Meteor Street (2016)

© credo:film
© credo:film
Directed by Aline Fischer

At the center of French filmmaker Aline Fischer's debut narrative feature is Mohammed, an 18-year-old Palestinian living in Berlin with his troublesome older brother Lakhdar. Their parents have been deported to war-torn Lebanon, the memories of which return to Mohammed as he struggles to survive in the city, helping out at a motorcycle garage and hoping to be employed. They live in a small apartment with two dogs — their relationship emphasized in particular moments of intimacy and edginess — and this cramped space reflects their isolation and difficulties as immigrants unable to fit in, both of whom have contrasting ways of dealing with their situation. Lakhdar is loud, crass, and violent, rather conscious of being a minority; while Mohammed is often quiet and brooding, pensive and vulnerable, day after day learning to steel himself against the harshness of living in an unfriendly foreign land. The film takes sudden turns when Mohammed gives in and loses his cool and patience; and as a young man determined to prove his worth, somehow this only feels natural and important.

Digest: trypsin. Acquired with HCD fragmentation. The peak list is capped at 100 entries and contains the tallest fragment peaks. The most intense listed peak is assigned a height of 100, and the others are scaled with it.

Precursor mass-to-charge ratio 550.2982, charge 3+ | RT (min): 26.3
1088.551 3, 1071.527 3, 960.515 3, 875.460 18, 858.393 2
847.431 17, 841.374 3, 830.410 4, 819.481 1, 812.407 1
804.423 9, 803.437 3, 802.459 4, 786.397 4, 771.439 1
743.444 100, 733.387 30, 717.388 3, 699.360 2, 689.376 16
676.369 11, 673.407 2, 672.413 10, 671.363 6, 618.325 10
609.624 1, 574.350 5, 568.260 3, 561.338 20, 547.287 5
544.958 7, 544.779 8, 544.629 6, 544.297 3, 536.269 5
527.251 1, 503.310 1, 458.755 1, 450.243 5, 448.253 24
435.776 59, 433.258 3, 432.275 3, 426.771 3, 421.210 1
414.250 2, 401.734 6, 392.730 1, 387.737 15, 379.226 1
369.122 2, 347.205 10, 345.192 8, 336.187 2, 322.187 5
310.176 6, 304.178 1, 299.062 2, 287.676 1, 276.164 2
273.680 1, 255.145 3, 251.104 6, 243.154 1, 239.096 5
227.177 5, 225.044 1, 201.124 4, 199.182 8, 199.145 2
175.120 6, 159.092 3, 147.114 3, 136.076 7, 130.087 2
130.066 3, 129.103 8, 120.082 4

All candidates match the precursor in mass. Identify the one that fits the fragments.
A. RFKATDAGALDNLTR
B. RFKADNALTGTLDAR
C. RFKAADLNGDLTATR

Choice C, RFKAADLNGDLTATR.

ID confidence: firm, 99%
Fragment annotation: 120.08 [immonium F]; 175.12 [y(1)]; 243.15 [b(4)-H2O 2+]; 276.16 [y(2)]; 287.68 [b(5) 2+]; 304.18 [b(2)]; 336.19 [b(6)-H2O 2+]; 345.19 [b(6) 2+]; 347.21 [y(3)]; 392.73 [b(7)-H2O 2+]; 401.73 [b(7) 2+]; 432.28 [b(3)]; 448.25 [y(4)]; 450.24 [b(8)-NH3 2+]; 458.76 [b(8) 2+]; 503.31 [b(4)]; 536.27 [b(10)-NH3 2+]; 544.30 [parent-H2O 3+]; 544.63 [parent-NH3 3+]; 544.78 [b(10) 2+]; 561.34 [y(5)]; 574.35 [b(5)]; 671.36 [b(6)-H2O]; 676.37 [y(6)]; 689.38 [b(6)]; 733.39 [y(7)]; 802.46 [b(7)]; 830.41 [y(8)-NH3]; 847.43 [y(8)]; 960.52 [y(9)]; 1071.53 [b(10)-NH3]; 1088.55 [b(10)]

Despite a slim storyline, Meteor Street leaves a notable impression because of its strongly characterized lead character. Hussein Eliraqui plays Mohammed with remarkable naiveté, with Fischer filling the screen with close-ups of Eliraqui's face and body, showing him in angles that further highlight his mentality and innocence. This intimacy allows the audience to understand him better and feel for his plight, especially upon seeing his efforts to help his brother and reach out to his father, both ending up futile; and his decision to leave Berlin, though saddening, does not in any way seem unwise. Fischer's background in documentary filmmaking lends Meteor Street a wistful air that comes from the keen emphasis on Mohammed's surroundings, on the small details that add to the weight and waywardness of his fate. Sometimes the indulgence in pretty shots and symbolism becomes too obvious — the many moments the airplane flies overhead easily comes to mind — but Meteor Street delivers because it actually has something meaningful to say.

by Richard Bolisay